The model to be described here is one that Sri Aurobindo developed to guide the disciples who had gathered around him, with their sādhanā, or yogic practice. Most of the terms, and its basic structure, are derived from the Ṛg Veda and the Upanishads. Most of the detailed descriptions are based on The Life Divine (LD), The Synthesis of Yoga (SY), and his Letters on Yoga (LY), especially Letters on Yoga – I, II, and IV. The terms Sri Aurobindo uses in these writings can be grouped into three different sets:
- terms that belong to a concentric system: outer nature, inner nature, and true nature;
- terms that belong to a vertical system based on the Vedic Sevenfold Chord of Being: Matter, Life, Mind, Supermind, Ānanda, Cit-Tapas, and Sat;
- terms related to a person’s center of identification: ego, soul, and Self.
These three sets are like perspectives that look at the same psychological reality from three different directions. Each perspective has its own meaning and purpose; however, as will be shown, when they are brought together, something more is added. For instance, one can see not only how human nature is structured, but one can also gather new insights into the meaning and direction of life. One can see not only how all the different elements of human nature relate to each other, but one can also discover the meaning and functionality of the structure as a whole. What makes this possible is Sri Aurobindo’s vision of an on-going evolution of consciousness (see chapter 0-4-2). It shows a certain inevitability of movement—something that seems to say: “Yes, this must be where we came from, this is where we are struggling at present, and this must be the stunningly beautiful future towards which we are heading.”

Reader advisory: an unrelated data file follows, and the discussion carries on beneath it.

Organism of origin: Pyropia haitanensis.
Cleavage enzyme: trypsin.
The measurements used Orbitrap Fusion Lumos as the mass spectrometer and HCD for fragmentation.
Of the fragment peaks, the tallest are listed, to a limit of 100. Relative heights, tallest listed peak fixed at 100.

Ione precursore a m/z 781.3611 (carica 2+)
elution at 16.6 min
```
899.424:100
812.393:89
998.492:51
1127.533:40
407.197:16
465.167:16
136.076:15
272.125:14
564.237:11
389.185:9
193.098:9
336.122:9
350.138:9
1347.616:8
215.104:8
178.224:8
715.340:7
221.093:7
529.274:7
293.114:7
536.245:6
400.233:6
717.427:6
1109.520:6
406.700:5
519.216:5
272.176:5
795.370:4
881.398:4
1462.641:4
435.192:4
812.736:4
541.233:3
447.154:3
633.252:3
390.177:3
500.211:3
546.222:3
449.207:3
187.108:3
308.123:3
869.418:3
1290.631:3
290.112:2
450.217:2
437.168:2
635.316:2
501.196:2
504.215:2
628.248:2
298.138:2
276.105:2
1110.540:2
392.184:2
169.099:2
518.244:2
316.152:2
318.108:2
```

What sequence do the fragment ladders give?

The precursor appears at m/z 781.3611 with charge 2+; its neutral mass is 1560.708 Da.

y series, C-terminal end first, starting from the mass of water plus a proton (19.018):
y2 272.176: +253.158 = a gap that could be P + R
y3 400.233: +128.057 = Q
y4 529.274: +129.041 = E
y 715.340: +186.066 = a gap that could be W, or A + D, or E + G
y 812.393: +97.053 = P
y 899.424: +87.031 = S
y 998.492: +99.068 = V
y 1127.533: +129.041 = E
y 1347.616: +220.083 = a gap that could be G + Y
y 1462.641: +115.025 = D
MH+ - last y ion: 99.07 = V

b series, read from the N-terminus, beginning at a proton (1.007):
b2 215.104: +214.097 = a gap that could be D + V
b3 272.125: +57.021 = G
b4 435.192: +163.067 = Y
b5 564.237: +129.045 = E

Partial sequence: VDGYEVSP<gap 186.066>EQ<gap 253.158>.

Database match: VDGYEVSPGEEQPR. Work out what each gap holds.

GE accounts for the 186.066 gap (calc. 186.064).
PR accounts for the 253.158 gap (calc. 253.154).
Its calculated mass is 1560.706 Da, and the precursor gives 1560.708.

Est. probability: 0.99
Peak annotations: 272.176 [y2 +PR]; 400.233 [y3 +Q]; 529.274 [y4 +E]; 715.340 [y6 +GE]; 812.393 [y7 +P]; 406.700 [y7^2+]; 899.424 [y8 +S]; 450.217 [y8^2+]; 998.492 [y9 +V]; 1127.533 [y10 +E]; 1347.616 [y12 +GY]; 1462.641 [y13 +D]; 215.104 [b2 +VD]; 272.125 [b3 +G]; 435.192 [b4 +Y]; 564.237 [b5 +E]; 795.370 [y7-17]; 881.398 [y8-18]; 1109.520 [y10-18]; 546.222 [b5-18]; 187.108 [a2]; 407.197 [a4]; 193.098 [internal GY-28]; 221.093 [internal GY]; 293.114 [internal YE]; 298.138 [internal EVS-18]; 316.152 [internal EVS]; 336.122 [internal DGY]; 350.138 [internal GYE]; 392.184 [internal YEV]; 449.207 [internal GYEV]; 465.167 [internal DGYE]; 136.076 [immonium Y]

The following outline centers around two other contributions Sri Aurobindo makes to the understanding of human nature. They are the way he works out the idea of an evolving soul, or psychic being, and the way he differentiates the higher layers of the mind—both from each other and from the vijñānamayakośa.1.
Both issues can, however, be understood more easily after some more basic issues have been covered. Thus, the discussion will now first focus on the three sets of terms mentioned above, starting with the concentric system.
1. The vijñānamayakośa is the plane of conscious existence that according to Vedānta links the lower, manifest hemisphere of matter, life, and mind, to the upper, divine hemisphere of saccidānanda. In modern Hindi, vijñāna means no more than a somewhat enlightened intellect, and one finds the vijñānamayakośa sometimes described in similar terms. In the older texts from which Sri Aurobindo derives his terminology, the vijñānamayakośa is, however, the same as the Vedic mahas, a plane far above the mind, which is at the same time, perfectly divine and differentiated, the one and the many. As we know from his yogic diary, posthumously published as Record of Yoga, Sri Aurobindo explored this region with meticulous care and methodological rigor in his own experience and he used the word in this much more elevated sense throughout his major works.